Post-Katrina Mississippi preHAB designs affordable, ecological homes
|The preHAB project is a partnership with Habitat for Humanity of Greater Charlottesville and Habitat for Humanity of Jackson County, Miss. The environmentally responsive prototype house is one of seven panelized homes for Katrina relief efforts funded by John and Renee Grisham as part of Habitat for Humanity International’s “Operation Home Delivery,” a Habitat effort to send houses to Louisiana and southern Mississippi.
By Jane Ford
The challenge of combining ecological technologies with the need for affordable housing in the hurricane-ravaged Gulf Coast occupied the minds and talents of 18 University of Virginia students taking part in a unique student/faculty project. The interdisciplinary team of undergraduate and graduate students in the School of Architecture and the School of Engineering and Applied Science teamed up throughout the spring semester to create a Habitat for Humanity home to be constructed in Gautier, Miss. Along the way, they tackled issues related to high winds, humidity, moisture and hurricanes, and employed passive and active solar technologies to build preHAB, a prototype environmentally responsive panelized house kit — the second house in ecoMOD, a multi-year research and design / build / evaluate project at the School of Architecture.
"The opportunity to expand the ecoMOD project to include a house for a family displaced by Katrina has helped the ecoMOD2 team clarify our design priorities. With such strict financial and technical constraints, we have been forced to make difficult choices. Yet constraints can be a very productive framework for a design project,” said assistant professor of architecture John Quale, who serves as project director and created the preliminary design.
An overarching question they faced was how to achieve a beautiful solution with inexpensive materials through design and ecological strategies that will also produce quality, said graduate student Amy Lewandowski, the project manager for the endeavor. “What are we doing if we cannot design for everyone?”
The design includes cross ventilation and solutions that capture natural sunlight while protecting from solar gain, and multi-use spaces that blur the definition of outside and inside. They maximized interior spaces by designing built-in cabinetry and closets in interior walls and using high ceilings to give a sense of spaciousness.
Decisions about the materials used were also critical to the ecological plan. Steel and foam panels for the exterior walls and roof provide a thermal barrier that reduces heating and cooling needs while protecting against mildew, a condition that plagues houses susceptible to flooding and high humidity.
“The Katrina disaster opened up a whole new realm of possibilities to rethink the ethics of building,” said fourth-year student Ginger Koons. “It’s an opportunity to start on a whole new level with what we know about smart building and new ways of building and construction techniques.”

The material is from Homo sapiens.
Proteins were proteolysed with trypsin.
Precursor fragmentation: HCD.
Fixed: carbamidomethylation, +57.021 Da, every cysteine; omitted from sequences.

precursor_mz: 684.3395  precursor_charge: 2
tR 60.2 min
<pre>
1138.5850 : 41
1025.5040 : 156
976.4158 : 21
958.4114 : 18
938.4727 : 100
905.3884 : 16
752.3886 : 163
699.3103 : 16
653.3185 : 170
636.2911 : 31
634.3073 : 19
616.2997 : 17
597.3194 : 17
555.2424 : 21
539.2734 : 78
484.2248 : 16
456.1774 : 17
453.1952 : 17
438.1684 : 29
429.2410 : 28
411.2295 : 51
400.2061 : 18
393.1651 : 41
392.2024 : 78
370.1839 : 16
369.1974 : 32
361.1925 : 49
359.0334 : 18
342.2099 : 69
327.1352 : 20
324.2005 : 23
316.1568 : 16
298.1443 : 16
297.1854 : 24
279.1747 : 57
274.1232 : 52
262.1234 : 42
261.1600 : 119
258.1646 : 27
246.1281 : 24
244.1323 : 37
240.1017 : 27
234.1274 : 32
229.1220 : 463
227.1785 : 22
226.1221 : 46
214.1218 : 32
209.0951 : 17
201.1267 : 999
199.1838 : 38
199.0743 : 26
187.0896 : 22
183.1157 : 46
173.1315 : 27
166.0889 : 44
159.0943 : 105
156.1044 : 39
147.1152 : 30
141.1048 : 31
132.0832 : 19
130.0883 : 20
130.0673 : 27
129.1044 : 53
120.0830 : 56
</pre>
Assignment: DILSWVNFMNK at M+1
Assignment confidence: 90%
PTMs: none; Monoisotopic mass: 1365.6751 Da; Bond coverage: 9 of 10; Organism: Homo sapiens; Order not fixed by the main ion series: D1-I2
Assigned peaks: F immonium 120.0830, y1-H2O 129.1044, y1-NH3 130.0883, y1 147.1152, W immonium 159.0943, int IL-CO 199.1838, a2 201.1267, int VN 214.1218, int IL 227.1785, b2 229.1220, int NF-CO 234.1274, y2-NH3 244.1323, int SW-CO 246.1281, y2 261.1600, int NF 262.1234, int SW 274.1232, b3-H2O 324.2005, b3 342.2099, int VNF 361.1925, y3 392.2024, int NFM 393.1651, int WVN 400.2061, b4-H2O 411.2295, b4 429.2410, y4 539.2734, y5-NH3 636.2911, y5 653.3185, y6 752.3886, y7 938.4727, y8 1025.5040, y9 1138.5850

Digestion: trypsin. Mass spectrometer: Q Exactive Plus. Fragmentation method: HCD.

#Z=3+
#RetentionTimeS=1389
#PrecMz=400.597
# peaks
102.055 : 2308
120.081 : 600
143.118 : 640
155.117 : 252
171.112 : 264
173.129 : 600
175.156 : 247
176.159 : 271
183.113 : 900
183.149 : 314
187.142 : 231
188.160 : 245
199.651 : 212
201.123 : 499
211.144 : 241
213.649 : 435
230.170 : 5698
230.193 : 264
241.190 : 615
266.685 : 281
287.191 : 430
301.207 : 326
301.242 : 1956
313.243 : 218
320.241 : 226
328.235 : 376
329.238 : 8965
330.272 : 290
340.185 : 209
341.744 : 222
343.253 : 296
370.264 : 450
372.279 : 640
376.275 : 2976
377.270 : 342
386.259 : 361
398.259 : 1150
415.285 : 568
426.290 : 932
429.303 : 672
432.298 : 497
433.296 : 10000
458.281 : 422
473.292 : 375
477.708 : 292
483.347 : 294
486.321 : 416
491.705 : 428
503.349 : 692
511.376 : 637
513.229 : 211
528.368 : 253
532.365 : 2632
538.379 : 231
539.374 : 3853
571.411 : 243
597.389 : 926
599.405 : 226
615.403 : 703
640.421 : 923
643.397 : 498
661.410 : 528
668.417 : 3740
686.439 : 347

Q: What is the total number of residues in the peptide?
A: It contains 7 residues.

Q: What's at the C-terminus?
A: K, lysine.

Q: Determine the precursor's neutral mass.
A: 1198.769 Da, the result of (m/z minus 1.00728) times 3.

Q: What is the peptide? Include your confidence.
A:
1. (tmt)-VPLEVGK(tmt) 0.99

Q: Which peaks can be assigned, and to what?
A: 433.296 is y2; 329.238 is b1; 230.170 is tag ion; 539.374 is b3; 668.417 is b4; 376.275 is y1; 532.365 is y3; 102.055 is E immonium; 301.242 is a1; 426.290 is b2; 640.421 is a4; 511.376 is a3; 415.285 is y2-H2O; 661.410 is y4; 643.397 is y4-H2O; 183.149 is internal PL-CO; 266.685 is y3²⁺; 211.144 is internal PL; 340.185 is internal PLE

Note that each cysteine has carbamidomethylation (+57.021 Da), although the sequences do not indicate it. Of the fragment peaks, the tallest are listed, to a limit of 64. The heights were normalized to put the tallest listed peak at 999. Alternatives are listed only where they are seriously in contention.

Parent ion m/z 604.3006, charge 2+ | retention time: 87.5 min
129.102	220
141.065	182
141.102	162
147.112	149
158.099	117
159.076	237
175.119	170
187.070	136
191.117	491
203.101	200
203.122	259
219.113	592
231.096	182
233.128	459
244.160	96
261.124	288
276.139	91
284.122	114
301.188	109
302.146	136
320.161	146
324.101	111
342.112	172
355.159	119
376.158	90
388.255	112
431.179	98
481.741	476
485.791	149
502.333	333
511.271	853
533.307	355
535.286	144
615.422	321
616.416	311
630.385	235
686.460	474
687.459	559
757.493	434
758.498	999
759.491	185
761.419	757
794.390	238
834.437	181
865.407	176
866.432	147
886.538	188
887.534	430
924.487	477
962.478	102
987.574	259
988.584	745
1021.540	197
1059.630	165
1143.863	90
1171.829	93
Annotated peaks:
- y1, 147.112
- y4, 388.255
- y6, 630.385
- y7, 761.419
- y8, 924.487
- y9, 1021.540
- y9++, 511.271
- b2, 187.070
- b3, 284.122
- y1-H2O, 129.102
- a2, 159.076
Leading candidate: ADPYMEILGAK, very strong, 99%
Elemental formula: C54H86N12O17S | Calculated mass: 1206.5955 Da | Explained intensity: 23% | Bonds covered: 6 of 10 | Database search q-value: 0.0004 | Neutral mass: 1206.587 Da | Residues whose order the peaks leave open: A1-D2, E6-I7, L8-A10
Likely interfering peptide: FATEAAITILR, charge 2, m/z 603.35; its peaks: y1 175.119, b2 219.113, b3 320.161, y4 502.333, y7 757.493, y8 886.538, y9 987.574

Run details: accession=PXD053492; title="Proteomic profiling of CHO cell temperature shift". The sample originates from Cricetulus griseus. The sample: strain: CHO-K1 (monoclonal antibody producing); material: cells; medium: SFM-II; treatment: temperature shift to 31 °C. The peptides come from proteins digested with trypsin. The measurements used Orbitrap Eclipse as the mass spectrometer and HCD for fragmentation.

The project is a hands-on experience for all involved. The students worked in a hangar at U.Va.’s decommissioned Milton Airport, building interior walls and cabinetry, and modifying exterior wall panels.
“I love the idea of taking something off the page or off the computer and building it,” said fourth-year student Ginny Wambaugh. It was an important lesson in the practical side and the consequences of the decisions you make as a designer, she said.
The practical side was an eye opener for the engineering students as well.
“It forces them to address a project from a more holistic approach and consider cost, the particular location and conditions. It puts their technical work into context,” said engineering professor Paxton Marshall, who is coordinating the work of the engineering students.
The house will be fitted with a scavenger system to reclaim heat from the heat pump to make hot water. A photovoltaic (solar panel) array, adapted for operation on 120-volt electricity, will supply “most of the regular energy needs for most of the time,” said Benjamin Kidd, a graduate electrical engineering student. They decided to mount the eight solar panels flush with the roof so they won’t be blown away in high winds, Hickey said. The decision was a compromise between optimum solar gain and wind protection.
Fourth-year engineering student Michael Pilat made a site trip to Mississippi. He saw first-hand “the presence of trees and where they are located,” which helped the students in their decision-making process he said.
The students learned that decision-making in a real-life situation often involves compromise, just as they saw that working in multi-disciplinary teams can create an atmosphere of collaboration and cross-pollination.
“As engineers working with architects we learn to be more free-flowing and artistic in our design and the architects, hopefully, learn to be more analytical,” Kidd said.
Many of the students will travel to Mississippi to help assemble the house. They will work hand-in-hand with Habitat for Humanity workers on the construction and refine a how-to booklet they are creating to show others how to build the house.
“I believe we've come up with a strategy that will not only efficiently and comfortably house a family in need, but demonstrate to Habitat for Humanity the potential of sustainably designed prefabrication," Quale said.
School of Architecture
• 90 undergraduate degrees
• 71 graduate degrees (69 Masters and 2 Ph.D.s)
• The School of Architecture lent its expertise and talents to explore ways to rebuild New Orleans and other Gulf Coast communities ravaged by Hurricane Katrina. These efforts included volunteer trips to assist in clean-up, public lectures by faculty and eight classes, offered at the undergraduate and graduate level, that explored through study and design ways to revive the Gulf Coast.